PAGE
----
A Delicate RoseRosie despair hope
From the moment I entered this world, my parents knew I was a delicate rose.
I was the first flower they planted on their own, and although their parents didn’t teach them to garden, they did their best to gently tend to the growing thickets of the rose bush they so thoughtfully sowed.
As I grew throughout the changing season, I did my best to weather the storms that constantly plundered through the garden.
They did everything they could to keep me growing safe and sheltered from the storms, but even a greenhouse can shatter with strong enough winds, and they knew that the most resilient flowers bloomed in the open air.
When I did begin to bloom, many stopped for a minute to marvel at the beautiful blossoms I had finally grown and maybe snip a few off for themselves. But when they got closer and felt my thorns, they decided a softer flower might be better to take home and keep around their loved ones.
And who could blame them? At least a lily doesn’t cut you when you try to hold it close.
I spend my days staring longingly across the garden at the delphiniums, the daffodils, the daisies, and the bluebells all side by side, no thorns… no aphids…just happily coexisting.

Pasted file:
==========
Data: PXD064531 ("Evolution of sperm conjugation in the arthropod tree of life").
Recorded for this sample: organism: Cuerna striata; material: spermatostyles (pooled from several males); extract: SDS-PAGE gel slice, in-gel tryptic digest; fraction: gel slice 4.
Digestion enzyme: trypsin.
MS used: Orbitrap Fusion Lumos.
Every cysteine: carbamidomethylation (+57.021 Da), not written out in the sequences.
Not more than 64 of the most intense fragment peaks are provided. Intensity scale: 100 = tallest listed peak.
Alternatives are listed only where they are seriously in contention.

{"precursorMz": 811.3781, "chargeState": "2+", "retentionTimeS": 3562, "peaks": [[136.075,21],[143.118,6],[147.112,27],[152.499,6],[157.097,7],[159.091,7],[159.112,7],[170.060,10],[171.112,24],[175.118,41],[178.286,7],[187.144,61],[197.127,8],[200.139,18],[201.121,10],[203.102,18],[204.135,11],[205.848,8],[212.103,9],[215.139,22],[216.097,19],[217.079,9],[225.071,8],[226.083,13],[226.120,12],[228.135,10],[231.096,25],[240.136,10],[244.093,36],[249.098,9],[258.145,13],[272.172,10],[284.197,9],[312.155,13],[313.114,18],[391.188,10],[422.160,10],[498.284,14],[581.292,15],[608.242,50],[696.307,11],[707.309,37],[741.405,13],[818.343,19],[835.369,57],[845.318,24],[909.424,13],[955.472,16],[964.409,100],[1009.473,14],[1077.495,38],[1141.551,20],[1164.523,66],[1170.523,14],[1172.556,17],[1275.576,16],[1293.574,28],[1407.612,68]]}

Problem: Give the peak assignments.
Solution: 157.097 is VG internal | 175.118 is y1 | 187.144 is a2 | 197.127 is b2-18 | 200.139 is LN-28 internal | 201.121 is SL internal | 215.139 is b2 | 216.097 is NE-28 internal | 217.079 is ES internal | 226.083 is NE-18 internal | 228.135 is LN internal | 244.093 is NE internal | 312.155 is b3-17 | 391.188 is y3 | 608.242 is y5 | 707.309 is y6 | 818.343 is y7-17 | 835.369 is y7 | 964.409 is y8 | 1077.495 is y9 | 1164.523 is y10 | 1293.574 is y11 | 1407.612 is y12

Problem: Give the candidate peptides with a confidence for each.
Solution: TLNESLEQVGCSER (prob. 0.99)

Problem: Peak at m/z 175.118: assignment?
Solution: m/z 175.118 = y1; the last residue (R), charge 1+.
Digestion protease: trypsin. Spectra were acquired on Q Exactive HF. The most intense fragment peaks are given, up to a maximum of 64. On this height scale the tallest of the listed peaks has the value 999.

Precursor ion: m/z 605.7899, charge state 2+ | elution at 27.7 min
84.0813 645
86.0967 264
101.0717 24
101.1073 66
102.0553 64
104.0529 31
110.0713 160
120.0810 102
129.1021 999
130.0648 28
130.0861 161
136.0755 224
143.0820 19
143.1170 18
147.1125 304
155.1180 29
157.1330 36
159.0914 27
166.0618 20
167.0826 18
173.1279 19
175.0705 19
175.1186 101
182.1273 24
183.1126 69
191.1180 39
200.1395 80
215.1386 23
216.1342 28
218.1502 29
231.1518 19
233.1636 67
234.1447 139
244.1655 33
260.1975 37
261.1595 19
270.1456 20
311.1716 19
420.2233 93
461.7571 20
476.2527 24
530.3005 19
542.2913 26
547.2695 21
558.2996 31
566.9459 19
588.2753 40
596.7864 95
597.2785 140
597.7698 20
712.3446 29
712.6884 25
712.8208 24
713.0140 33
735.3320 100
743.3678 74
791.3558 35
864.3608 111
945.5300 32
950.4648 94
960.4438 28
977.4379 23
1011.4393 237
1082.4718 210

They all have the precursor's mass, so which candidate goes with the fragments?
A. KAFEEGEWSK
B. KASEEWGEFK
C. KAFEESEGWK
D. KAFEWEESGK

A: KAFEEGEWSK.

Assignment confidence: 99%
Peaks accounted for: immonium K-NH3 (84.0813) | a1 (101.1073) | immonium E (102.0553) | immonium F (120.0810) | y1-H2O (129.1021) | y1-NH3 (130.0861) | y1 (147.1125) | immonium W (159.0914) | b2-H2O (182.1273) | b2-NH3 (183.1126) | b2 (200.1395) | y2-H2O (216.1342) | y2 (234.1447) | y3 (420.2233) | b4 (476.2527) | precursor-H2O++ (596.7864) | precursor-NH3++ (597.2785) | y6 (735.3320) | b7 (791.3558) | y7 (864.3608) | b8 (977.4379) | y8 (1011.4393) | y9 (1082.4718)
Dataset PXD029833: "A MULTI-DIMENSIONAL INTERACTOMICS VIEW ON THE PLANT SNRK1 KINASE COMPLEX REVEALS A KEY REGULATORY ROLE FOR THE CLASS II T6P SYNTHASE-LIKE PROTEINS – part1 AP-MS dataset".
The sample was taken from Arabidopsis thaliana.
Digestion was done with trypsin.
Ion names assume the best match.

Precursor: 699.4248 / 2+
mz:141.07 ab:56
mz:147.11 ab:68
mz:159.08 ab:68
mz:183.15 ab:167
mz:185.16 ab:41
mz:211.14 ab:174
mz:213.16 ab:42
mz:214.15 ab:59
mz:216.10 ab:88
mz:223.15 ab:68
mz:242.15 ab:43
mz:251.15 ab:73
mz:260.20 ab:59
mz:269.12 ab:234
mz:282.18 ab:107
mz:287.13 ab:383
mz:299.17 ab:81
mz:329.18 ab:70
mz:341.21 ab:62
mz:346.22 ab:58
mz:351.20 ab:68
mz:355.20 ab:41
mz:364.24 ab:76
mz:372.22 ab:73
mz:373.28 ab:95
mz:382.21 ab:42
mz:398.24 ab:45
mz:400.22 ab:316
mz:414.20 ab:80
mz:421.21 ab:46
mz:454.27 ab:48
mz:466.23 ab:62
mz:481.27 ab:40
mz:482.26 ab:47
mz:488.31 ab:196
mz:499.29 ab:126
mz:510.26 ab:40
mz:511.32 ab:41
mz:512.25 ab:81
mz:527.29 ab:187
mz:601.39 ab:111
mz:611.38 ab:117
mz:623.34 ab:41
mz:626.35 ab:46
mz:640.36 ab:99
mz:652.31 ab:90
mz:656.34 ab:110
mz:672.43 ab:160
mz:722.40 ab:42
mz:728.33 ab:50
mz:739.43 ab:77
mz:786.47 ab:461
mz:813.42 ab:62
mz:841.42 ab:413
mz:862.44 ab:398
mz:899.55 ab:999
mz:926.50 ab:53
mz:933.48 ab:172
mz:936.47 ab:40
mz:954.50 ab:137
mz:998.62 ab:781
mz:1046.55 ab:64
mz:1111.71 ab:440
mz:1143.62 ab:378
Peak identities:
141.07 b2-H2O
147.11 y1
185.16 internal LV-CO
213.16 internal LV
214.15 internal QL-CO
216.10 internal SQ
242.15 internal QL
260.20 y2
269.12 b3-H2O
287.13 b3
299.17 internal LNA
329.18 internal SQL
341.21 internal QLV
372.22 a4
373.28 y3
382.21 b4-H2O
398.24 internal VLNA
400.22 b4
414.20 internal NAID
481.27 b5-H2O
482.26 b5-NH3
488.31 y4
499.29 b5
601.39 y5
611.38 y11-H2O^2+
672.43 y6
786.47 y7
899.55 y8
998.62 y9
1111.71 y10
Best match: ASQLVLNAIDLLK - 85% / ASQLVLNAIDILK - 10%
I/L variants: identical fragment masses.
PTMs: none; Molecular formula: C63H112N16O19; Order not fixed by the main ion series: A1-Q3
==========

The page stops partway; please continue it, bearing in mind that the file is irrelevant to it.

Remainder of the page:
Every once and a while someone decides to try and make it through the thorns so they can add the romantic rose to their bouquet…
A rose cut off from its bush dies quickly, but even if my blossoms wilt away in a vase, or are trampled into the dirt by a forlorned lover, I’m happy when someone chooses to cherish them even for a moment.
It’s easy to assume that because a rose has thorns we aren’t delicate, but even the prickliest plants will wither without water.
Sometimes during a long period of shade, a drought, or another storm, parts of my body begin to decay…but a well tended rose bush has the resilience to come out of dormancy and create new blossoms, even after the harshest winter.
The beauty of a flower is that we are ephemeral… we all must die eventually, but the seeds that we leave behind in the earth stay for generations and the garden will continue to grow.
I’m a delicate rose, but I’m learning to tend my own garden.